Cape Town
Area Studies and Culture

Semester ~ Academic Year

The Lexia Area Studies and Culture Cape Town Program exposes students to South African history, economics, and cultural heritage as it relates to the region as a whole. In addition, the program enhances students’ understanding of contemporary social and political issues in South Africa and Cape Town. With the unique opportunity to study Afrikaans or Xhosa, Lexia students increase their respect for cultural differences by learning to function and participate in a South Africa’s diverse cultural and linguistic setting.

The program strongly supports interaction and dialogue between Lexia participants and South African faculty and students. To this end, local students and faculty are involved with the program from the very beginning, giving the participants immediate and direct access to the culture. No prior knowledge of Afrikaans or Xhosa is required, as all courses are taught in English. However, intensive language training is provided, thereby helping students to develop the skills and confidence to live, study and conduct research in the South African setting.

Social and academic encounters with local students, as well as organized field trips, contribute to a greater understanding of South Africa both in the wake of Apartheid and during this ongoing period of economic, social and political transformation in Africa as a whole.


"The South African culture was enlightening and amazing. I love this place and I’m going to come back. I’ve made friends that will last a life time and am so glad I chose Cape Town South Africa."


Program Options

Students on the Lexia Cape Town Area Studies and Culture program can choose whether to study abroad for a semester or the academic year.  When deciding how long to study abroad, students should consult their academic advisor, financial aid counselor, study abroad office and their family.  Lexia staff can assist students with this decision.  A list of courses and course descriptions can be found below:


Semester Program

Students on the Lexia Cape Town Area Studies and Culture semester program take four courses for a total of 16 semester credits or 24 quarter credits. 

  • South African Area Studies and Culture Seminar
  • Afrikaans or Xhosa Language Course
  • Research Methods Seminar
  • Field Research Project 


Academic Year

Students on the Lexia Cape Town Area Studies and Culture academic year program take eight courses during two semesters for a total of 32 semester credits or 48 quarter credits. 

Students on academic year programs complete the regular semester program described above during the first semester. In the second semester, students continue language training and their Field Research Project and choose two Elective Courses to complete their academic program. Key to a second semester in Cape Town is designing a program of study that immerses the student in the local culture via language study, internship or volunteer experiences, course work, and independent study and projects. Students are also encouraged to consider spending the spring semester at a different Lexia site, conducting a comparative or complementary Field Research Project. 

Semester 1

  • South African Area Studies and Culture Seminar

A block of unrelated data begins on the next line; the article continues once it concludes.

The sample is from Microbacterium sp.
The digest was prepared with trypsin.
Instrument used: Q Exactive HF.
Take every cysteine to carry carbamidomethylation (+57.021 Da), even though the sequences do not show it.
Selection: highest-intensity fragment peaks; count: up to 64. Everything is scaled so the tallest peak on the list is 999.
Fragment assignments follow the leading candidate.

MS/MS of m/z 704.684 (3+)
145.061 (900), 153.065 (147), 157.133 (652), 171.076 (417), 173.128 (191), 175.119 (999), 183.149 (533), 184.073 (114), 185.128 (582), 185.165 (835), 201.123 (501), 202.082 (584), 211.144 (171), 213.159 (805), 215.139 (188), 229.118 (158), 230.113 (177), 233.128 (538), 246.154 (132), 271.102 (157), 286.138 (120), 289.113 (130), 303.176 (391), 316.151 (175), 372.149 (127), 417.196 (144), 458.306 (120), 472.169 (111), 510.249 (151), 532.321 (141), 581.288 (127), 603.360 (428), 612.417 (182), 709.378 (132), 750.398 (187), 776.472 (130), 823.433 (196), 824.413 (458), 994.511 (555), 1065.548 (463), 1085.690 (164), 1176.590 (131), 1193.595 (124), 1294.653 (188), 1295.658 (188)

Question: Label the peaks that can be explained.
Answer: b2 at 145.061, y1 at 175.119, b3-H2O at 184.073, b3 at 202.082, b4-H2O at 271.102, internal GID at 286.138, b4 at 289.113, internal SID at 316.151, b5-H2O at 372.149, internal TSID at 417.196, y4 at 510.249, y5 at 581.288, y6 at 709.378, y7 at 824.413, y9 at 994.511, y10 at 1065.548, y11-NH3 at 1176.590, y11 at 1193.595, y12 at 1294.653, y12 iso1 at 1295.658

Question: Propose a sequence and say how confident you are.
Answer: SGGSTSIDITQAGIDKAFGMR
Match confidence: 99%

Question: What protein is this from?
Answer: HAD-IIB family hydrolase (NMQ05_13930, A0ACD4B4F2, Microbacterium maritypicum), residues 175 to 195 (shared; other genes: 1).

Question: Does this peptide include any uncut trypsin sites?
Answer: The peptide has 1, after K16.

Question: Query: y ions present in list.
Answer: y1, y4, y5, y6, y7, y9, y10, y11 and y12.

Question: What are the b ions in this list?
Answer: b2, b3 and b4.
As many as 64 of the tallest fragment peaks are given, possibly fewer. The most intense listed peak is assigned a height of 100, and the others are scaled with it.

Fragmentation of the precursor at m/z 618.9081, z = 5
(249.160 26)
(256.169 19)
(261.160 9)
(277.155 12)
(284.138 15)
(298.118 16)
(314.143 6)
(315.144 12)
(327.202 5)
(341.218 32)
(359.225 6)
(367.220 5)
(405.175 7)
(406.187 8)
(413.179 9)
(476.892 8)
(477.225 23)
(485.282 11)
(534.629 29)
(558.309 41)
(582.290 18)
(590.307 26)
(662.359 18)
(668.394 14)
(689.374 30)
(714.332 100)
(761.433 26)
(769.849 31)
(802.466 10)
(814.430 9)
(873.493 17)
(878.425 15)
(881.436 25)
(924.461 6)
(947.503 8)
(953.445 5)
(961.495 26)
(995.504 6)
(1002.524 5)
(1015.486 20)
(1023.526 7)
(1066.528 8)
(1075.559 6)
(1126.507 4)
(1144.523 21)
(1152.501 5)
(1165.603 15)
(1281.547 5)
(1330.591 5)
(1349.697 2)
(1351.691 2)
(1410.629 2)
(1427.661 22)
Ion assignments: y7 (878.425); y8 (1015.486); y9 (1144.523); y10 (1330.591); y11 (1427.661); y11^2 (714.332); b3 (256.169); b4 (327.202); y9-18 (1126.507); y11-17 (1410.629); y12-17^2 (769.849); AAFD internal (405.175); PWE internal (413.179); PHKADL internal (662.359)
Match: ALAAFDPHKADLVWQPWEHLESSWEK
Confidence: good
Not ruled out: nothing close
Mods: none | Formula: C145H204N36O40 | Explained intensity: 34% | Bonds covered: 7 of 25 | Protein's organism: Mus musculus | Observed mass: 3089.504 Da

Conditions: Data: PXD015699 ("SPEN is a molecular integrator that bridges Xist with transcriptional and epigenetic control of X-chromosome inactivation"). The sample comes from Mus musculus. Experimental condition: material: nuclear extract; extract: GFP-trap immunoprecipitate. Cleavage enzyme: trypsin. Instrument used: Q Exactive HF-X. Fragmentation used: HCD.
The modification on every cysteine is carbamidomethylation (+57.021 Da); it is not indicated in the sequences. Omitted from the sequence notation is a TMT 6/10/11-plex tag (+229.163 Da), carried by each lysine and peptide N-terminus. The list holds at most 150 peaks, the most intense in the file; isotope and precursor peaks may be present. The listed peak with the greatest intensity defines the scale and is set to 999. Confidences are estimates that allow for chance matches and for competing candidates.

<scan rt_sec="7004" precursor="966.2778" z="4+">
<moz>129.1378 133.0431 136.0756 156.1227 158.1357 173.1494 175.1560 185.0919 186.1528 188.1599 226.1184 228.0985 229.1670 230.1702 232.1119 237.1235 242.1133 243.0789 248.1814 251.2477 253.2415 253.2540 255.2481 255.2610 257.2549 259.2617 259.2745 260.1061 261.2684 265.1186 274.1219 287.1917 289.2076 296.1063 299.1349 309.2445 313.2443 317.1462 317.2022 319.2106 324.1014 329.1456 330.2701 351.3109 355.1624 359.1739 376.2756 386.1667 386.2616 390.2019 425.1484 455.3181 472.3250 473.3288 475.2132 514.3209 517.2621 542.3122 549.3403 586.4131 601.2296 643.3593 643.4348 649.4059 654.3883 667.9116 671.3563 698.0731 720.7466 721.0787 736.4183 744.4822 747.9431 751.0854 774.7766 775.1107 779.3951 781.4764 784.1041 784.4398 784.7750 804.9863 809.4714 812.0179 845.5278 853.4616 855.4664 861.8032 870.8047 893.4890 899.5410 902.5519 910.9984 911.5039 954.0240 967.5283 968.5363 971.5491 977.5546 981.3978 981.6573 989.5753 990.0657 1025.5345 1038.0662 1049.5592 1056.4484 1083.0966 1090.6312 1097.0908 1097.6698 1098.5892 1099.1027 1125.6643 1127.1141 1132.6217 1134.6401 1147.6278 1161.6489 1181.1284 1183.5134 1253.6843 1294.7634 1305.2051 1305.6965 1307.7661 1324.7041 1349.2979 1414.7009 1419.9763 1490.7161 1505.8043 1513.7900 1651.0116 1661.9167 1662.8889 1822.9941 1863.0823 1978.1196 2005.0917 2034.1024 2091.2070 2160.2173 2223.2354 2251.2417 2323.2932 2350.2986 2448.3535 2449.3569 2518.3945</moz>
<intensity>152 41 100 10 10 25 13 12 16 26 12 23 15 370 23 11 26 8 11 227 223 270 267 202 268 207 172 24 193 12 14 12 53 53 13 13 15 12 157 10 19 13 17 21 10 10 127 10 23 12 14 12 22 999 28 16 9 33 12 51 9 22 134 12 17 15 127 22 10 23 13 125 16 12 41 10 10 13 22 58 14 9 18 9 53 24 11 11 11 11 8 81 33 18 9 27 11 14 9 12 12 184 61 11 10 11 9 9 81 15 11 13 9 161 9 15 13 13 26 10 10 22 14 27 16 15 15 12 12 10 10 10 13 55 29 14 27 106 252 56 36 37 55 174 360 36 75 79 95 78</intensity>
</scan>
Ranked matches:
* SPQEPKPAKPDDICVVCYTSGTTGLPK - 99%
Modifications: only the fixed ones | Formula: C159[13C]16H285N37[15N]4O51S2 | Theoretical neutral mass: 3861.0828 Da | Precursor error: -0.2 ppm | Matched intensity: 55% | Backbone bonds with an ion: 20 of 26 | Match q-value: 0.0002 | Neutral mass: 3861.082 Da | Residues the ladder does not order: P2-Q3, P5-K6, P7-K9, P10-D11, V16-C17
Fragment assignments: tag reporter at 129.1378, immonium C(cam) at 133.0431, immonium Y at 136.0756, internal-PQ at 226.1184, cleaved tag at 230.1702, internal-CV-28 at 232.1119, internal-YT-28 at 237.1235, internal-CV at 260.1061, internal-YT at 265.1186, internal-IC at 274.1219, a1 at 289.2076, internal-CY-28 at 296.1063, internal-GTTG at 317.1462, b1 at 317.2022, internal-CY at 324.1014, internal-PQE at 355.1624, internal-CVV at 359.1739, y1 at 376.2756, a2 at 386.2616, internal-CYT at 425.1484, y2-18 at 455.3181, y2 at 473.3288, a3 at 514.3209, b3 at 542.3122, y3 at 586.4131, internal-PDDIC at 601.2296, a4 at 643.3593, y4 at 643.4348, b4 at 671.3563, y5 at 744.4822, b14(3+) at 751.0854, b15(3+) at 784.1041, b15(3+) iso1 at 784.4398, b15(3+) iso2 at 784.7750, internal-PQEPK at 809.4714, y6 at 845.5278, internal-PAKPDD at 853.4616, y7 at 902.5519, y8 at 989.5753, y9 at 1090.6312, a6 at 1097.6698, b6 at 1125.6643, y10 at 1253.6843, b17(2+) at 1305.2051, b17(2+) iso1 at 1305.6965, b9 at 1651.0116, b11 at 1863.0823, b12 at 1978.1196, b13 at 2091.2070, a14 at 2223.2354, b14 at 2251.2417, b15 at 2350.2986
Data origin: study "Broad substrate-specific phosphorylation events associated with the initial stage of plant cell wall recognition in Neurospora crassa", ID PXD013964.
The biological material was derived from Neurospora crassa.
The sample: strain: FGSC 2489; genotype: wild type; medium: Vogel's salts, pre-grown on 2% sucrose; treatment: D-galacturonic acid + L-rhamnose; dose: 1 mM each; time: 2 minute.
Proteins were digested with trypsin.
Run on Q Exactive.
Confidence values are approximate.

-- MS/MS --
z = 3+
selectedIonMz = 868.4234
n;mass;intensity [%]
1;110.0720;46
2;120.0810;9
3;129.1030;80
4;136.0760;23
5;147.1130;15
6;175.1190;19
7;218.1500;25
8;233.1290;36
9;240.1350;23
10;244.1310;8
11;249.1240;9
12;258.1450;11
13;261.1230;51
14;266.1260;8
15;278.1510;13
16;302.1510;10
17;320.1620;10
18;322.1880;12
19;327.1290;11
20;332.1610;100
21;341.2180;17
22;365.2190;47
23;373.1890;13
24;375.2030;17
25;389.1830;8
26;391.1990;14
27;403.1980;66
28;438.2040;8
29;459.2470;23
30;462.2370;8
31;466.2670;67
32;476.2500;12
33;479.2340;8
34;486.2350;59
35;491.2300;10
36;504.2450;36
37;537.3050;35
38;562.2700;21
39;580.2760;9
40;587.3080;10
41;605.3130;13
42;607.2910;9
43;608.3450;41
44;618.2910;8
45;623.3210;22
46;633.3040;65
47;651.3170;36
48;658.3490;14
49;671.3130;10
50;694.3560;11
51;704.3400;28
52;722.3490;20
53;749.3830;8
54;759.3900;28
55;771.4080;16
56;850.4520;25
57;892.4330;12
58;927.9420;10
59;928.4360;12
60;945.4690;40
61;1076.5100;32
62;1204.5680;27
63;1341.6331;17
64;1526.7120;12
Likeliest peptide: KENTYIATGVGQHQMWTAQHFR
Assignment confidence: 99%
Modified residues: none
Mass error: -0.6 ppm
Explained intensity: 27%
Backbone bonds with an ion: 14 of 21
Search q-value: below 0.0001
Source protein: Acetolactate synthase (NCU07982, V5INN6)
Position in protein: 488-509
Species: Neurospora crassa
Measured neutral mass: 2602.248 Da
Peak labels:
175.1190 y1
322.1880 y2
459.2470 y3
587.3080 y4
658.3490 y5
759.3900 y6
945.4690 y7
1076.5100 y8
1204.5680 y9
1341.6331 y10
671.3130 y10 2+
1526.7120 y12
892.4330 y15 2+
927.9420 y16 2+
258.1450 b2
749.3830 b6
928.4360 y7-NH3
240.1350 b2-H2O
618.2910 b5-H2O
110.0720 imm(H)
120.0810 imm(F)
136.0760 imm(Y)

• Afrikaans or Xhosa Language Course
  • Research Methods Seminar
  • Field Research Project

Semester 2

  • Field Research Project
  • Afrikaans or Xhosa Language Course
  • Elective Course 1
  • Elective Course 2



South African Area Studies and Culture Seminar (Four semester/six quarter credits)

The South African Area Studies and Culture Seminar is designed to introduce students to a variety of topics in South African history, art, architecture, politics, society, and economics.  Class format ranges from lectures and discussions to the close reading of documents and art works, and incorporates several excursions within the city of Cape Town. Grades are determined on the basis of class discussion, participation in the excursions, and written work, including a midterm and a final examination consisting of extended essay questions. Classroom time totals approximately 60 hours, including instruction during excursions.


Afrikaans or Xhosa Language Course (Four semester/six quarter credits)

Afrikaans or Xhosa language courses are taught at the elementary, intermediate, or advanced levels at the University of the Western Cape with other international students.


Research Methods Seminar (Four semester/six quarter credits)

This seminar teaches a range of methods for engaging in sustained, original inquiry in the field and sets the framework for developing rigorous, individual projects. By exposing the students to the diverse environments of Cape Town and South Africa, this course encourages students to examine and revise their ideas of South African culture. By extension, students begin to question their own sense of self and to explore the culturally embedded nature of identities in general.

The course introduces a variety of research skills, methodologies and techniques including reading, listening, observing, choosing, questioning, summarizing, organizing, writing, presenting, and reflecting. A variety of techniques for collecting and analyzing data will also be examined.

Cape Town offers students a myriad of visual and cultural encounters, from architecture to the collections of images housed in museums, to the fascinating, often fleeting exchanges on every street corner and subway ride. Through a series of visual and writing exercises, students explore language ability, visual skills, ethical issues, theorizing about experience, and how to synthesize field knowledge into original work and/or formal academic writing.


Field Research Project (Four semester/six quarter credits)

The Field Research Project offers students the opportunity to pursue an independent, self-designed project in a specialized field of interest. A faculty member, professional, artist, architect, or other mentor serves as advisor for the project, meeting periodically with the student to provide necessary supervision and support. For academic year students, one topic may be explored in-depth throughout the academic year or different topics may be chosen each semester. Students are encouraged to use their language skills and knowledge of the local culture and subject matter to investigate their selected topic(s).